“We can change Africa through legumes!”, is what Jean Claude Rubyogo, Leader of the Bean Programme and Director of the Pan Africa Bean Research Alliance (PABRA) at the Alliance of Bioversity and International Center for Tropical Agriculture (AB-CIAT), said at a recent meeting in Nairobi. His inspiring message was heard by 29 seed producers at a workshop on market demand-driven seed production business model and ICT tools that was organized by the CGIAR Seed Equal Research Initiative held in early August. Rubyogo, who also leads the work package for Legume Seed Systems under the Seed Equal Initiative and Lucky Omoigui, a seed system expert from the International Institute of Tropical Agriculture (IITA) used the occasion to emphasize the importance of bean, cowpea, and soybean seed production and trade in Eastern, Southern, and Western Africa to advance agricultural development, create enterprise opportunities, and improve livelihoods.
Participants at the workshop—all drawn from public and private legume seed producers in AB-CIAT and IITA Africa network of legume seed value chain actors—learned how to use tools such as cost-benefit analysis and demand forecasting for seed production, explored potential business funding opportunities, and tested ICT tools for tracking variety adoption.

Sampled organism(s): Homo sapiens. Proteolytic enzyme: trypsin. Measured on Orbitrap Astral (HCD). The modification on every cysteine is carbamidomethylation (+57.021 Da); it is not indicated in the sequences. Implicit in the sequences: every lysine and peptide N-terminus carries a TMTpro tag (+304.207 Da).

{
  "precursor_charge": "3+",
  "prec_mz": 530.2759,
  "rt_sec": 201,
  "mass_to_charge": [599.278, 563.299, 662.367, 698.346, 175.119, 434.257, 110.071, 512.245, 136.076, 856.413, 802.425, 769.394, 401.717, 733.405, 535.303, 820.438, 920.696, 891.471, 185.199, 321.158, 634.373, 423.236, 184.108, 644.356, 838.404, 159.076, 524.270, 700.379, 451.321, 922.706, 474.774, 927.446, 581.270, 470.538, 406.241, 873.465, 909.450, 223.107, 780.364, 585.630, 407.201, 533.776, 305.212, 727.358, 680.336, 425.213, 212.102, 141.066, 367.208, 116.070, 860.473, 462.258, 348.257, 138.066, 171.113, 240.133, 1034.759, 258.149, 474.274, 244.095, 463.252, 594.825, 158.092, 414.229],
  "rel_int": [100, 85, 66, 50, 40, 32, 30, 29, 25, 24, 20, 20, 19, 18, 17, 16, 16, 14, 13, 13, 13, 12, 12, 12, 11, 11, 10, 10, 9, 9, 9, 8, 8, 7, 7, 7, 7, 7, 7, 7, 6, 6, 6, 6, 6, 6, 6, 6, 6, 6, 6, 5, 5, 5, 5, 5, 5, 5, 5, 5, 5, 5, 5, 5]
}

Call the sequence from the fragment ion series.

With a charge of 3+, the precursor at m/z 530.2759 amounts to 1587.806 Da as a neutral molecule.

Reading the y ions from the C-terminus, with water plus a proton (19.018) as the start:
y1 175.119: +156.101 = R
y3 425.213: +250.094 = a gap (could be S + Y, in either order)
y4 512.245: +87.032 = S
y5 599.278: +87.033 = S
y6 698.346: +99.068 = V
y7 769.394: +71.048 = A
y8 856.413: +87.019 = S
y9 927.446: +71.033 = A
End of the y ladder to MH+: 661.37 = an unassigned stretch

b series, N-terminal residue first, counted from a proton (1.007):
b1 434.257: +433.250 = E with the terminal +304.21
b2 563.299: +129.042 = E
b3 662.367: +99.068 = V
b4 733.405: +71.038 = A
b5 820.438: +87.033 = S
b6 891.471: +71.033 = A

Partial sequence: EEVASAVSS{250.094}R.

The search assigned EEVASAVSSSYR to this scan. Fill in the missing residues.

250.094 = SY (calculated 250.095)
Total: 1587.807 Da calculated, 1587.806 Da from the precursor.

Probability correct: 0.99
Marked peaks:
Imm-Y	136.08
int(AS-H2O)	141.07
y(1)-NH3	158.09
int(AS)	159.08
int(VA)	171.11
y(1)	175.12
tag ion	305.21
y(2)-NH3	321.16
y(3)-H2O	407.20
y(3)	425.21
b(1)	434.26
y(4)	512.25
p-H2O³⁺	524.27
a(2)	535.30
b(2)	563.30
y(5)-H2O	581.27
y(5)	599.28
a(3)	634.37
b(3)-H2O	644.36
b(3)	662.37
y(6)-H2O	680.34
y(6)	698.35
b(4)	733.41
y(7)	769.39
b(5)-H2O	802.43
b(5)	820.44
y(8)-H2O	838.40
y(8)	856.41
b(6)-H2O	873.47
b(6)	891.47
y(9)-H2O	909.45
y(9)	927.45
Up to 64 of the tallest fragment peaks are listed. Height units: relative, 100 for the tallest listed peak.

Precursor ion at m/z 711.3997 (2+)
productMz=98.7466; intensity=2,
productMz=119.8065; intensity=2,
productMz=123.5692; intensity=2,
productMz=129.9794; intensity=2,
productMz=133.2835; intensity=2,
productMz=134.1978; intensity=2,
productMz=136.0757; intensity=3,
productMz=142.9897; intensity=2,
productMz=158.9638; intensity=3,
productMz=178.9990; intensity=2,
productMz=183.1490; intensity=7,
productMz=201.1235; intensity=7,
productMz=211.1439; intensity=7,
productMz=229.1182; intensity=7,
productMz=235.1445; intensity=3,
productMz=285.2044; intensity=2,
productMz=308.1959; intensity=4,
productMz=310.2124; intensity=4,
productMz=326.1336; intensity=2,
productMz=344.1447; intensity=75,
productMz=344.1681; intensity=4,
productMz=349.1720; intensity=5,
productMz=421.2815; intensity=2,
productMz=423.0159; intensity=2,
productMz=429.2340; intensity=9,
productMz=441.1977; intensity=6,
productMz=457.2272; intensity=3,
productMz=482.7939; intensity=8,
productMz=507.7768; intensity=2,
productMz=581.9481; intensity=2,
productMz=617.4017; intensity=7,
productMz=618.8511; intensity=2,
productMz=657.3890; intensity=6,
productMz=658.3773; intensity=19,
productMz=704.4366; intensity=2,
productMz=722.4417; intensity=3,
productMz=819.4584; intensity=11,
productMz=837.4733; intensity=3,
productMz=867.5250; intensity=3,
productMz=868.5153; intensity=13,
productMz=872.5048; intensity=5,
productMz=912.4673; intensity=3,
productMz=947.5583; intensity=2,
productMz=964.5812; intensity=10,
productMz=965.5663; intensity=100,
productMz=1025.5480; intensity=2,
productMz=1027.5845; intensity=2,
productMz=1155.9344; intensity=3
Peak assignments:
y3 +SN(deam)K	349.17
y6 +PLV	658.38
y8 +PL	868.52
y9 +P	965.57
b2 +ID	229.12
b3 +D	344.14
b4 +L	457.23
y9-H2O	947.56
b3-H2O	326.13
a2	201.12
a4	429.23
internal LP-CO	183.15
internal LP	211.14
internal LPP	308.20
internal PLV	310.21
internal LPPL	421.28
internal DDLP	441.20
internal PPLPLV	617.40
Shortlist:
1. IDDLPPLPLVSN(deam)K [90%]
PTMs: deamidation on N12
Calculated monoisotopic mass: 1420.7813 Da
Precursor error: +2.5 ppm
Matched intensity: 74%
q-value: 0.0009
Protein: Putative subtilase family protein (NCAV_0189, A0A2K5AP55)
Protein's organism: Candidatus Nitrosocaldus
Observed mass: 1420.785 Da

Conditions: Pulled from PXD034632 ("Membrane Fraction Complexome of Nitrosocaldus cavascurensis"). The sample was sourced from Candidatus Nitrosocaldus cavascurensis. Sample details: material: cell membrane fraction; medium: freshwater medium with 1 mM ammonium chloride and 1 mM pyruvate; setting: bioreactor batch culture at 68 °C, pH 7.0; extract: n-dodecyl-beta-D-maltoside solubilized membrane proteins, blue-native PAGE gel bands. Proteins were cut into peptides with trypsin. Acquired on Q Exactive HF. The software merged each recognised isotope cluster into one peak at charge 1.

Participants also gained insights from Chris Ojiewo, the lead of the Seed Equal Initiative and Strategic Partnerships and Seed Systems Lead for the Dryland Crops at the International Maize and Wheat Improvement Center (CIMMYT), who spoke extensively on how to improve seed systems to deliver genetic gain to farmers and ensure the uptake of newly released public-bred varieties. His remarks were complemented by guidance from Ajay Panchbhai, Regional Breeding, Seed Systems and Product Management Lead - Africa from the International Rice Research Institute (IRRI) who is also Co-leading the work package on Partnerships and Capacity Building in the Seed Equal initiative.
Highlights of the workshop included extensive discussions with participants on the importance of a private sector led multi-stakeholder platform to improve access to information, the need to engage policymakers in strengthening markets for legumes and legume seed, and the critical importance of engaging women and youth in seed production and enterprise development.
This was augmented by conversations around the important linkages between breeding, on the one hand, and seed marketing, on the other hand—a conversation highlighted by CGIAR’s own partnership between its Seed Equal and Accelerated Breeding Research initiatives that aim to accelerate the release and distribution of farmer-preferred and climate-resilient legume varieties.
The workshop concluded with a roadmap for an annual planning meeting led by multi-stakeholders in continuing the discussion on how to improve an off-taker demand-led legume seed systems in Africa.